3. Three TruTraps mounted to the back wall with two Q’Fusors mounted to the face of each TruPanel, centered at or slightly above ear level. Purpose: minimize low-frequency anomalies and diffuse high frequencies for a “live end” result. If surround mixing will predominant, the Q’Fusors are optional.

4. Three TruTraps mounted to the ceiling above the main mixing area. Purpose: minimize low-frequency cancellations/build-ups and high-frequency reflections. Two Q-Fusors can be mounted to each TruPanel if desired.

5. One TruTrap mounted to the right wall. The panel is turned 90 degrees and centered at ear level to control wall reflections.

6. Two Q’Fusors mounted to the door, centered at or slightly above ear level. Purpose: control reflections from door.

7. Heavy (min. 40oz./yard) curtains over the windows. The “fold” should be at least 4" deep.

8. The closet should be filled with insulation, clothes, or other porous material. Purpose: additional low- and high-frequency control. Experiment with the bi-fold doors closed and slightly open to determine best results.

The four TruTrap Genesis Systems required for this room have a total retail price of $1,316 ($329 each).

MSR StudioPanel

Control of reverb time across the frequency spectrum was the goal of the StudioPanel design. Evan Rieley of MSR Inc., manufacturers of the StudioPanel acoustic treatment kits, says, “Acoustic treatments were specified to reduce reflection decay time to averages suitable for a studio. All reflection energy should decay by 60dB within roughly 0.26 seconds for this volume of room (1,460 cubic feet). Decay time should be smooth across all frequencies; the devices in the StudioPanel kit cover the full frequency range to achieve this result.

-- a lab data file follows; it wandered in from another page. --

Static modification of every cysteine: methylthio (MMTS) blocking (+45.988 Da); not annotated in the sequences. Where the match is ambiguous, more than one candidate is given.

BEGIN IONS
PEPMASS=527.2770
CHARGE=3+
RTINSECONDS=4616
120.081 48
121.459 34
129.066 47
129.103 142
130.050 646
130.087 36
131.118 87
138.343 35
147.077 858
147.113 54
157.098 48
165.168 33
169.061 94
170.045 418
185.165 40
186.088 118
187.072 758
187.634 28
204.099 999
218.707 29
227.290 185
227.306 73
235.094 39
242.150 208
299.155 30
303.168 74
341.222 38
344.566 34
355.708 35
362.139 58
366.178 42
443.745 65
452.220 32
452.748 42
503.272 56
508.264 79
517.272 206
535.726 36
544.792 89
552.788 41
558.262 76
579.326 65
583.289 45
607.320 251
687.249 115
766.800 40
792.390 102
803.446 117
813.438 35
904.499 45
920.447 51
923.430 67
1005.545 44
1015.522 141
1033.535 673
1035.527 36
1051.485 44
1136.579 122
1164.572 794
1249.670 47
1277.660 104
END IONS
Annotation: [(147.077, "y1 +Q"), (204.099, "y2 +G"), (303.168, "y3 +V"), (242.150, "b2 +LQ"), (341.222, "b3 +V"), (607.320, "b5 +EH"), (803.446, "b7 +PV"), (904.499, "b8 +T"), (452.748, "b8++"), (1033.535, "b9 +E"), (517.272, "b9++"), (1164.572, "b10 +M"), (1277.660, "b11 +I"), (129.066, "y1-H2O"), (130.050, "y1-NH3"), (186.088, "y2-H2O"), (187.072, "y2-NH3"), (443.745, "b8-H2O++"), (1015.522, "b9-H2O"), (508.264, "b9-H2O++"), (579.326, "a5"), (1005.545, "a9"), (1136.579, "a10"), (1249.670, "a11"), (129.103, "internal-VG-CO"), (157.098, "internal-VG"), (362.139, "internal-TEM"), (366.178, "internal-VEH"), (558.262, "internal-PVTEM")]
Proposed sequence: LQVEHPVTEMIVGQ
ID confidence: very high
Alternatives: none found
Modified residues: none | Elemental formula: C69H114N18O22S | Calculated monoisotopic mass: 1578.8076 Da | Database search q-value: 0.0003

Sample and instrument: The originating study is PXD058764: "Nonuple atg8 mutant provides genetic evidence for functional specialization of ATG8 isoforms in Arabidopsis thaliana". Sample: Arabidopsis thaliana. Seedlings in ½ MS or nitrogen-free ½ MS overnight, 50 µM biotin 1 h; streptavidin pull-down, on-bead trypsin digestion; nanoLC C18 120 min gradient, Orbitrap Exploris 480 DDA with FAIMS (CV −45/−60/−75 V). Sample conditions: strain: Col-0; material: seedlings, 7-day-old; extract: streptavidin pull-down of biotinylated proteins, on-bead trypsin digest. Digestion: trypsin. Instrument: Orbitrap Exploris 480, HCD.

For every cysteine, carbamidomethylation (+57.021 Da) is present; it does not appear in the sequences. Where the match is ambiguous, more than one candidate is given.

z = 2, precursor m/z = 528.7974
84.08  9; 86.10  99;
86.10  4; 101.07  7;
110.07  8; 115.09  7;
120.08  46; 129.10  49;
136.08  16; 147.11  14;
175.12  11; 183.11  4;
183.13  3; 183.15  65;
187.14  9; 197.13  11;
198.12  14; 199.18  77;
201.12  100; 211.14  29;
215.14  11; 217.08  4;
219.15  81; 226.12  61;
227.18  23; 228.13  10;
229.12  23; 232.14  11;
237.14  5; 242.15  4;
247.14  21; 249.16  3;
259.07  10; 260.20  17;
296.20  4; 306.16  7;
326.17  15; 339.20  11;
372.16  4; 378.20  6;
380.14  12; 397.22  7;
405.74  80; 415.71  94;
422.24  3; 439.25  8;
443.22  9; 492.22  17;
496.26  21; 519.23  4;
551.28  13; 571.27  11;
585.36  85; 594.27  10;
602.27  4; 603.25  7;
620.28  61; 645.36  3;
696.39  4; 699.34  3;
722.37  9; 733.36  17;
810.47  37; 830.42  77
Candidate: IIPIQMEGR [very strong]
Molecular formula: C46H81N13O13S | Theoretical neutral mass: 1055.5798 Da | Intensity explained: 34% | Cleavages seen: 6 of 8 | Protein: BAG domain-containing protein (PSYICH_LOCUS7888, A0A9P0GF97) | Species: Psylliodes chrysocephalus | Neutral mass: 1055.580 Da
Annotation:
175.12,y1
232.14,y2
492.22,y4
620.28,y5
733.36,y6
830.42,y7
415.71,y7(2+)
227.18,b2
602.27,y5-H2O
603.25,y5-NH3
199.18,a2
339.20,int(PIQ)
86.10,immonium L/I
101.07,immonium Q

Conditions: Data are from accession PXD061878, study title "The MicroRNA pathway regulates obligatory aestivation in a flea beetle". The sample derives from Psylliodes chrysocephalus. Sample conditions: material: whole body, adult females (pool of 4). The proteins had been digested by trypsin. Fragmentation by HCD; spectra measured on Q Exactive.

“It’s important not to over-absorb sound in the studio. StudioPanel Diffusers break up reflections and scatter the sound energy; this maintains ‘liveness’ and improves the surround field.

“The first reflections from speakers (‘1’ in the diagram) to listener position should be attenuated by 15dB or more or they will negatively affect frequency response and imaging. This can be achieved using either absorption or diffusion.

“The listener position shouldn’t be located in places of standing wave dips or peaks. A simple method for finding the ideal position is to multiply the length of the room by 0.55 and place the listener there.

“Four subwoofers (2) correctly positioned in a room can cancel standing wave errors producing very smooth bass response. (See AES paper #5602 by Todd Welti for more info.) The four subs play the same signal and are in-phase. The signal is still considered 5.1; the levels of the four subs are adjusted to play at reference loudness.

“Absorber panels (3), which provide absorption down to 250Hz, are placed around the room to break up reflections. We also included absorber panels in the closet to absorb noise produced by the computer, hard drives, and outboard gear fans. The Absorbers are alternated with Diffusors (4) on the studio walls for even dispersion down to 500Hz.

“Bass resonances from standing waves are reduced by Bazorbers (5), which provide Helmholtz and tympanic absorption from 100–300Hz, and SpringTraps (6), which provide resonant bass trapping from 30–100Hz. These will reduce the ‘boom’ of the room creating an accurate place to hear bass in your mixes.

“Two CloudPanels (7), mounted to the ceiling above the mix position, break up floor-to-ceiling reflections, with absorption down to 250 Hz.

“We recommend covering the front window and rear closet doors with fairly heavy velour drape material (8), 32oz./yard, 62" wide by 80" tall. This will control reflections while maintaining the ability to use the window and doors. Draw the drapes for critical listening. The side window should be covered with 3/4” plywood before covering with acoustic treatments.